AZERBAIJAN can be seen as the biggest winner in the race to decide the route for the final leg of the trans-European pipeline from the Caspian Sea to Italy.
It cooperated with Turkey in building the TANAP pipeline and made the supply of Caspian gas to Europe ultimately realistic, while undermining Russia’s monopoly as the only Caspian gas supplier in central and south eastern Europe (CSEE).
It also raised Azerbaijan’s future geo-economic and geopolitical influence in the Eurasian energy and pipeline game, as well as boosting its commercial interests by expanding its downstream business projects in Europe.
Turkey is becoming an increasingly important oil and gas hub for importing European supplies, but it is Azerbaijan which is sitting in the driving seat by controlling the TANAP consortium and 80 per cent of the European supplies from the Caspian region.
Any Caspian gas supplies to Turkey and Europe can only be implemented as a continuation of the Azerbaijani-controlled TANAP project.
Azerbaijan is already expanding the annual capacity of the transit pipeline in Georgia and Turkey to equal the presently planned TANAP.
The European Commission, Turkey and Azerbaijan had favoured the Nabucco-West project until the beginning of 2013.
Azerbaijan and Turkey had expressed frustration at the slow progress of the Nabucco-West project and its financial support since 2012.
Italy and Greece, in addition to Albania, backed the TAP project once the ITGI pipeline had been removed from the competition to take Caspian gas to Europe. The TAP project requires no government subsidies, EU grants or other contributions from European taxpayers so far.
The rival Nabucco-West pipeline depended on loans from international financial institutions and only 30 per cent from shareholders’ equity.
The original TAP pipeline route was to start near the Turkish-Greece border at Komotini and run across northern Greece and Albania to Fier on the Adriatic coast and then, as a sub-sea pipeline, to the outermost point of the Italian peninsula’s heel.
Confronted with a saturated Italian gas market, TAP has been re-configured since 2012. It will now use the Italian south-north transmission pipeline network onward to the Swiss transit pipelines and connect with the German grid system, with a newly-adapted reverse-flow use in the future.
From there, further multiple opportunities for transporting natural gas to Austria, France, Belgium and even the UK would become available.
The Belgian energy company Fluxys, a major operator of gas transmission pipelines and storage sites in six countries, decided in June 2013 to join the TAP consortium.
The scalable TAP project will also allow extra volumes of gas to be transported from the Caspian region and other areas such as Israel’s large Leviathan offshore gas deposit in the east Mediterranean.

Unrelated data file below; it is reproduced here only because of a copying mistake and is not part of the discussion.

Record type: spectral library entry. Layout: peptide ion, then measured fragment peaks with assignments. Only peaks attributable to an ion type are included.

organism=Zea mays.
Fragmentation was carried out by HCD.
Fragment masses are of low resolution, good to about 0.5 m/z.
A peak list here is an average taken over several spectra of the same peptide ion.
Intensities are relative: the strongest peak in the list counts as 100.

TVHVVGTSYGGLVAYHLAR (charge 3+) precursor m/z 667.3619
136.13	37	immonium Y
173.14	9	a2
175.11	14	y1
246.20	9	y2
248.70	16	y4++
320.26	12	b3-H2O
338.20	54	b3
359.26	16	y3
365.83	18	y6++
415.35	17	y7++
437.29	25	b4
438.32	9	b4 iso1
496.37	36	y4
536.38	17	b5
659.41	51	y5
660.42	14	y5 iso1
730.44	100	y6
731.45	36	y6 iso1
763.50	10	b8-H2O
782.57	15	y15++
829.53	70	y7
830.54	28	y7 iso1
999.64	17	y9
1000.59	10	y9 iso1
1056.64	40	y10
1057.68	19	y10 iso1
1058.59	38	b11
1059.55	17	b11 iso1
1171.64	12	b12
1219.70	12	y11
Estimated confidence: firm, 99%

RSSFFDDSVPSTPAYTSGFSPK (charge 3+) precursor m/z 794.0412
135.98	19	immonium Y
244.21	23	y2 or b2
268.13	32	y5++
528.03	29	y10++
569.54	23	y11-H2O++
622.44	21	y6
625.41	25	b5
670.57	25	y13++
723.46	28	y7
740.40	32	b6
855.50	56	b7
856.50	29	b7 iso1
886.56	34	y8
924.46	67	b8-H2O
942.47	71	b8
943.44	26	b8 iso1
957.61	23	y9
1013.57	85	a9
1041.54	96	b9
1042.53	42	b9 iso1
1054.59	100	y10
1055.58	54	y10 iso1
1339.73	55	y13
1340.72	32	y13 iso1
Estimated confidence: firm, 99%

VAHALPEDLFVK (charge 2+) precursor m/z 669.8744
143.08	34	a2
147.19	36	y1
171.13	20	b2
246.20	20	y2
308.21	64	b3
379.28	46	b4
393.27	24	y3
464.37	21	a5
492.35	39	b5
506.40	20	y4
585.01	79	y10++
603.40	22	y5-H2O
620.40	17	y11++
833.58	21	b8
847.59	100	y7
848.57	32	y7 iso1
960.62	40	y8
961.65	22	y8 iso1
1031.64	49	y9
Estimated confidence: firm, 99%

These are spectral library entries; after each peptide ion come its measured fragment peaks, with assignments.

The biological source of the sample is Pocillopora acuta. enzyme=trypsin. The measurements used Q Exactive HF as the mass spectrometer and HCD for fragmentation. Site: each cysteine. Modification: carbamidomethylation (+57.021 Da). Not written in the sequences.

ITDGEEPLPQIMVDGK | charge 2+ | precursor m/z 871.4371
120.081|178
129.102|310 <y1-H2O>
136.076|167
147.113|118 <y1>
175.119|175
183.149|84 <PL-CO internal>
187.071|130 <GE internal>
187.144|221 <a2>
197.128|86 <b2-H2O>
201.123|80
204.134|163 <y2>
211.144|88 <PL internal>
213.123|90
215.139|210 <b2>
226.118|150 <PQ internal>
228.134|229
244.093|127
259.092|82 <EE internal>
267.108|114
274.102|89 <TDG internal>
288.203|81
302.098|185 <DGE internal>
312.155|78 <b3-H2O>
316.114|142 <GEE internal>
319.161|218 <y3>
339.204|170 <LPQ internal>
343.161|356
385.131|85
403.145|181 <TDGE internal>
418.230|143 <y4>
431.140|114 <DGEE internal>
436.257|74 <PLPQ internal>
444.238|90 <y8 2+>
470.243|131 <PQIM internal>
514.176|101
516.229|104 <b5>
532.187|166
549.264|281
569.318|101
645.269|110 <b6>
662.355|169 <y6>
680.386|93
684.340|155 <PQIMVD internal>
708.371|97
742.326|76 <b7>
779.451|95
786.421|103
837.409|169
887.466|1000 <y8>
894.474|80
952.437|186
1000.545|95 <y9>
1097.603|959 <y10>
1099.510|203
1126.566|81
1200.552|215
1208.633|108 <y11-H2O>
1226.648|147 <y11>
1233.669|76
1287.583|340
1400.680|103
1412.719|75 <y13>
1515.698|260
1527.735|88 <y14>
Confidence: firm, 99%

The TAP consortium has also proposed installing reverse flow capabilities for gas into Bulgaria and creating natural gas markets from scratch in Albania, Kosovo, and Montenegro.
TAP is considering using connections to regional bilateral pipelines such as the planned 500 km-long Ionian Adriatic Pipeline (IAP) traversing Albania, Montenegro, Bosnia Herzegovina and Croatia.
Leaders from Albania, Bosnia-Herzegovina, Montenegro and Croatia signed an international goodwill agreement in May 2013 for the westbound IAP to overcome regional gas disparities and to reduce their gas dependence on Russian energy giant Gazprom.
Bosnia and Herzegovina, Croatia and Montenegro also supported TAP and the IAP-project in June.
Another plan, the Western Balkan Ring (WBR), would allow Caspian gas supplies to Macedonia and Serbia. Bosnia and Herzegovina are planning a joint 200 km-long gas interconnector, which the European Bank for Reconstruction and Development (ERBD) has already said it is willing to finance.
Azerbaijan is still considering other gas supply options to south eastern Europe and Ukraine.
Azerbaijan’s original strategic preference for the Nabucco project changed finally with its acquisition of the DESFA pipeline network in June 2013 shortly before the Shah Deniz Consortium made its decision.
The State Oil Company of Azerbaijan Republic (SOCAR) acquired a controlling share of 66 per cent in the privatised Greek natural gas transit firm DESFA on June 21, 2013. As the fully-owned subsidiary of DEPA (Public Gas Corporation), DESFA not only operates the Greek gas transmission pipelines and distribution networks, but also the Revithoussa LNG terminal. It is also a shareholder in the planned Greece-Bulgaria gas interconnector (IGB).
It was strategically essential for Azerbaijan to acquire the DESFA majority stake given its strategic interests for a direct continuation of its TANAP project to Europe.
It also allows Azerbaijan much greater opportunity for future investments in Europe to enlarge its foothold in the European energy markets.